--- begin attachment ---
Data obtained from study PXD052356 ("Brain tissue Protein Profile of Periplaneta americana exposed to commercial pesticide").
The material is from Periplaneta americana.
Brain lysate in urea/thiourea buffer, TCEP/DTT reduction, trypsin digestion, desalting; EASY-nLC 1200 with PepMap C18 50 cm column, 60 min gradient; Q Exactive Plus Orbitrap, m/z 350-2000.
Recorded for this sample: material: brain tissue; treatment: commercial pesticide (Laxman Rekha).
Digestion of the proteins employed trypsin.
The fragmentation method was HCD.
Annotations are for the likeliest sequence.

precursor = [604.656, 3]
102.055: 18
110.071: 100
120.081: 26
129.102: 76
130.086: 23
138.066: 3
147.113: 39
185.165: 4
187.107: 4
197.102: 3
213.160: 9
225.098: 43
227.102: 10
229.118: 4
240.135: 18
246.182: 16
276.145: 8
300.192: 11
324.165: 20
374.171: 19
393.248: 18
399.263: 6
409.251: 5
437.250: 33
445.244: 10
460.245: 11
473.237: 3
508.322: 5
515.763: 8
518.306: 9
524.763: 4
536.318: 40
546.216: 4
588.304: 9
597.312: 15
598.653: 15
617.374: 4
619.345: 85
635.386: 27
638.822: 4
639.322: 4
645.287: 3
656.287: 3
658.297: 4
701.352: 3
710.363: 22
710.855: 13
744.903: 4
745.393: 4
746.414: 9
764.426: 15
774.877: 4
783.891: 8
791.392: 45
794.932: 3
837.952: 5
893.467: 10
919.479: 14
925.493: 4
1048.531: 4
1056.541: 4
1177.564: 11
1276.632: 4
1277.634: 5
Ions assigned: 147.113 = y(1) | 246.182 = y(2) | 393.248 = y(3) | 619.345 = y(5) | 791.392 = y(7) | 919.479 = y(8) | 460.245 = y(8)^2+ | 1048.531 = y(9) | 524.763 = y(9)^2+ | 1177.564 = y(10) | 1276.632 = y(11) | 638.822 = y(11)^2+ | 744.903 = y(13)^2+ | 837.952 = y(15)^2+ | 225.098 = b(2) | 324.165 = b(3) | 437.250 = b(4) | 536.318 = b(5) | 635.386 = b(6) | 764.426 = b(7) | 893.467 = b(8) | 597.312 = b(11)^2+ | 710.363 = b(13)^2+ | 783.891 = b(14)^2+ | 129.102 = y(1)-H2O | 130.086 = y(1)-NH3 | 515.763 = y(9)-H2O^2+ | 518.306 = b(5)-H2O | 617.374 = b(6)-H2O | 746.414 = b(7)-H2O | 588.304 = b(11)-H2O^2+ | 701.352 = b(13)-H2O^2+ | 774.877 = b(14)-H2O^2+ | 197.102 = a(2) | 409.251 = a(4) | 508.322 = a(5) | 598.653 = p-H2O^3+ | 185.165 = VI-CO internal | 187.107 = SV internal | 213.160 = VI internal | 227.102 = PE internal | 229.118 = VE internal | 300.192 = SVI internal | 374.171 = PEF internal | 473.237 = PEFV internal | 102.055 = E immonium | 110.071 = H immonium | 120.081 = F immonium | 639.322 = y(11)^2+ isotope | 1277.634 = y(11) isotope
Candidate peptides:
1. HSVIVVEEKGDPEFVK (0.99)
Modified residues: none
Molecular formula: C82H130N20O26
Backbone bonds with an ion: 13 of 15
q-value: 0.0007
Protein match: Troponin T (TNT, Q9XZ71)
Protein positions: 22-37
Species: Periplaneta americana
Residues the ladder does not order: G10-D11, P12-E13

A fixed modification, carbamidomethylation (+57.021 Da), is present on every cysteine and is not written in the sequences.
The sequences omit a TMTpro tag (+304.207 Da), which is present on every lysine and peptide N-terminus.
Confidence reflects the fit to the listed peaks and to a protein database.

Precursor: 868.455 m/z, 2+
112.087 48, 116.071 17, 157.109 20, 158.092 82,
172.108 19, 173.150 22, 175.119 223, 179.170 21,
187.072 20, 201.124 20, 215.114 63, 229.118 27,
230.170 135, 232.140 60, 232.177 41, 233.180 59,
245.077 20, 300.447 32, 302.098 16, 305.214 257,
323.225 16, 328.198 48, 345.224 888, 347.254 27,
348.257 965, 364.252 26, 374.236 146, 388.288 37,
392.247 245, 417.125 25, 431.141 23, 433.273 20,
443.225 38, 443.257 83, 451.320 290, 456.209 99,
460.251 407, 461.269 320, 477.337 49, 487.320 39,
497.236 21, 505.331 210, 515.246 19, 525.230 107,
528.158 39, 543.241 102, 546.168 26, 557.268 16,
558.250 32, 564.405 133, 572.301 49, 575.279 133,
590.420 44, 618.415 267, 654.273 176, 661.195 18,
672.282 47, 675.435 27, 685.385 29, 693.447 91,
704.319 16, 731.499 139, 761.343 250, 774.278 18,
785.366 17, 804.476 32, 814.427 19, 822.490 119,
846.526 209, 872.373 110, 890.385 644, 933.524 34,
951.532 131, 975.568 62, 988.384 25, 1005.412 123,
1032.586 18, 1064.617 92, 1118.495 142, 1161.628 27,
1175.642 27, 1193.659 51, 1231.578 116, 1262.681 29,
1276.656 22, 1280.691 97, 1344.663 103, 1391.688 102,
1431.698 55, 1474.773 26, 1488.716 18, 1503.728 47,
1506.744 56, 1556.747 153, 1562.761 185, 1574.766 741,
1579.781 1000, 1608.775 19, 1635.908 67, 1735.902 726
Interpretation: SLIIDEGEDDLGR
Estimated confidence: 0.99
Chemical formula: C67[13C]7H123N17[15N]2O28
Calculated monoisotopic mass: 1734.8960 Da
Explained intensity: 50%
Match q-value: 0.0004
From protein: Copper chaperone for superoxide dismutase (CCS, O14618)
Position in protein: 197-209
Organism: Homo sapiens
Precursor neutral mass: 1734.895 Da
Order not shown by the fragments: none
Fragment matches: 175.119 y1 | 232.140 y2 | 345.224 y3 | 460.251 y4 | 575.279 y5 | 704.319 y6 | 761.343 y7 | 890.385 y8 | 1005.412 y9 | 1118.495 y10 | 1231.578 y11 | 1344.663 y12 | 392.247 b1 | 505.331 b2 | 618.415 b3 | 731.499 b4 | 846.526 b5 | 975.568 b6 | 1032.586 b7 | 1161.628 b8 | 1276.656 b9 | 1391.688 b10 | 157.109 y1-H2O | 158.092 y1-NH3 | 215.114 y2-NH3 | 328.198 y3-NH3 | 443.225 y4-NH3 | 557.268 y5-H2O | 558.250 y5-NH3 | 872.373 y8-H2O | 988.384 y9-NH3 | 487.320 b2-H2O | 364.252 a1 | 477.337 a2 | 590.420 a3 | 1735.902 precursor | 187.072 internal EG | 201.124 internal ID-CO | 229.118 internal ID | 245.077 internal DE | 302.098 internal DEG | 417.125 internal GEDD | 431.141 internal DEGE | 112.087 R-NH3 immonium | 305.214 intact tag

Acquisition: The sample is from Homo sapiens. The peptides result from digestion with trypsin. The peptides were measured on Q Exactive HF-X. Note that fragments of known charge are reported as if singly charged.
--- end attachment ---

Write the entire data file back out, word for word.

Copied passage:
Data obtained from study PXD052356 ("Brain tissue Protein Profile of Periplaneta americana exposed to commercial pesticide").
The material is from Periplaneta americana.
Brain lysate in urea/thiourea buffer, TCEP/DTT reduction, trypsin digestion, desalting; EASY-nLC 1200 with PepMap C18 50 cm column, 60 min gradient; Q Exactive Plus Orbitrap, m/z 350-2000.
Recorded for this sample: material: brain tissue; treatment: commercial pesticide (Laxman Rekha).
Digestion of the proteins employed trypsin.
The fragmentation method was HCD.
Annotations are for the likeliest sequence.

precursor = [604.656, 3]
102.055: 18
110.071: 100
120.081: 26
129.102: 76
130.086: 23
138.066: 3
147.113: 39
185.165: 4
187.107: 4
197.102: 3
213.160: 9
225.098: 43
227.102: 10
229.118: 4
240.135: 18
246.182: 16
276.145: 8
300.192: 11
324.165: 20
374.171: 19
393.248: 18
399.263: 6
409.251: 5
437.250: 33
445.244: 10
460.245: 11
473.237: 3
508.322: 5
515.763: 8
518.306: 9
524.763: 4
536.318: 40
546.216: 4
588.304: 9
597.312: 15
598.653: 15
617.374: 4
619.345: 85
635.386: 27
638.822: 4
639.322: 4
645.287: 3
656.287: 3
658.297: 4
701.352: 3
710.363: 22
710.855: 13
744.903: 4
745.393: 4
746.414: 9
764.426: 15
774.877: 4
783.891: 8
791.392: 45
794.932: 3
837.952: 5
893.467: 10
919.479: 14
925.493: 4
1048.531: 4
1056.541: 4
1177.564: 11
1276.632: 4
1277.634: 5
Ions assigned: 147.113 = y(1) | 246.182 = y(2) | 393.248 = y(3) | 619.345 = y(5) | 791.392 = y(7) | 919.479 = y(8) | 460.245 = y(8)^2+ | 1048.531 = y(9) | 524.763 = y(9)^2+ | 1177.564 = y(10) | 1276.632 = y(11) | 638.822 = y(11)^2+ | 744.903 = y(13)^2+ | 837.952 = y(15)^2+ | 225.098 = b(2) | 324.165 = b(3) | 437.250 = b(4) | 536.318 = b(5) | 635.386 = b(6) | 764.426 = b(7) | 893.467 = b(8) | 597.312 = b(11)^2+ | 710.363 = b(13)^2+ | 783.891 = b(14)^2+ | 129.102 = y(1)-H2O | 130.086 = y(1)-NH3 | 515.763 = y(9)-H2O^2+ | 518.306 = b(5)-H2O | 617.374 = b(6)-H2O | 746.414 = b(7)-H2O | 588.304 = b(11)-H2O^2+ | 701.352 = b(13)-H2O^2+ | 774.877 = b(14)-H2O^2+ | 197.102 = a(2) | 409.251 = a(4) | 508.322 = a(5) | 598.653 = p-H2O^3+ | 185.165 = VI-CO internal | 187.107 = SV internal | 213.160 = VI internal | 227.102 = PE internal | 229.118 = VE internal | 300.192 = SVI internal | 374.171 = PEF internal | 473.237 = PEFV internal | 102.055 = E immonium | 110.071 = H immonium | 120.081 = F immonium | 639.322 = y(11)^2+ isotope | 1277.634 = y(11) isotope
Candidate peptides:
1. HSVIVVEEKGDPEFVK (0.99)
Modified residues: none
Molecular formula: C82H130N20O26
Backbone bonds with an ion: 13 of 15
q-value: 0.0007
Protein match: Troponin T (TNT, Q9XZ71)
Protein positions: 22-37
Species: Periplaneta americana
Residues the ladder does not order: G10-D11, P12-E13

A fixed modification, carbamidomethylation (+57.021 Da), is present on every cysteine and is not written in the sequences.
The sequences omit a TMTpro tag (+304.207 Da), which is present on every lysine and peptide N-terminus.
Confidence reflects the fit to the listed peaks and to a protein database.

Precursor: 868.455 m/z, 2+
112.087 48, 116.071 17, 157.109 20, 158.092 82,
172.108 19, 173.150 22, 175.119 223, 179.170 21,
187.072 20, 201.124 20, 215.114 63, 229.118 27,
230.170 135, 232.140 60, 232.177 41, 233.180 59,
245.077 20, 300.447 32, 302.098 16, 305.214 257,
323.225 16, 328.198 48, 345.224 888, 347.254 27,
348.257 965, 364.252 26, 374.236 146, 388.288 37,
392.247 245, 417.125 25, 431.141 23, 433.273 20,
443.225 38, 443.257 83, 451.320 290, 456.209 99,
460.251 407, 461.269 320, 477.337 49, 487.320 39,
497.236 21, 505.331 210, 515.246 19, 525.230 107,
528.158 39, 543.241 102, 546.168 26, 557.268 16,
558.250 32, 564.405 133, 572.301 49, 575.279 133,
590.420 44, 618.415 267, 654.273 176, 661.195 18,
672.282 47, 675.435 27, 685.385 29, 693.447 91,
704.319 16, 731.499 139, 761.343 250, 774.278 18,
785.366 17, 804.476 32, 814.427 19, 822.490 119,
846.526 209, 872.373 110, 890.385 644, 933.524 34,
951.532 131, 975.568 62, 988.384 25, 1005.412 123,
1032.586 18, 1064.617 92, 1118.495 142, 1161.628 27,
1175.642 27, 1193.659 51, 1231.578 116, 1262.681 29,
1276.656 22, 1280.691 97, 1344.663 103, 1391.688 102,
1431.698 55, 1474.773 26, 1488.716 18, 1503.728 47,
1506.744 56, 1556.747 153, 1562.761 185, 1574.766 741,
1579.781 1000, 1608.775 19, 1635.908 67, 1735.902 726
Interpretation: SLIIDEGEDDLGR
Estimated confidence: 0.99
Chemical formula: C67[13C]7H123N17[15N]2O28
Calculated monoisotopic mass: 1734.8960 Da
Explained intensity: 50%
Match q-value: 0.0004
From protein: Copper chaperone for superoxide dismutase (CCS, O14618)
Position in protein: 197-209
Organism: Homo sapiens
Precursor neutral mass: 1734.895 Da
Order not shown by the fragments: none
Fragment matches: 175.119 y1 | 232.140 y2 | 345.224 y3 | 460.251 y4 | 575.279 y5 | 704.319 y6 | 761.343 y7 | 890.385 y8 | 1005.412 y9 | 1118.495 y10 | 1231.578 y11 | 1344.663 y12 | 392.247 b1 | 505.331 b2 | 618.415 b3 | 731.499 b4 | 846.526 b5 | 975.568 b6 | 1032.586 b7 | 1161.628 b8 | 1276.656 b9 | 1391.688 b10 | 157.109 y1-H2O | 158.092 y1-NH3 | 215.114 y2-NH3 | 328.198 y3-NH3 | 443.225 y4-NH3 | 557.268 y5-H2O | 558.250 y5-NH3 | 872.373 y8-H2O | 988.384 y9-NH3 | 487.320 b2-H2O | 364.252 a1 | 477.337 a2 | 590.420 a3 | 1735.902 precursor | 187.072 internal EG | 201.124 internal ID-CO | 229.118 internal ID | 245.077 internal DE | 302.098 internal DEG | 417.125 internal GEDD | 431.141 internal DEGE | 112.087 R-NH3 immonium | 305.214 intact tag

Acquisition: The sample is from Homo sapiens. The peptides result from digestion with trypsin. The peptides were measured on Q Exactive HF-X. Note that fragments of known charge are reported as if singly charged.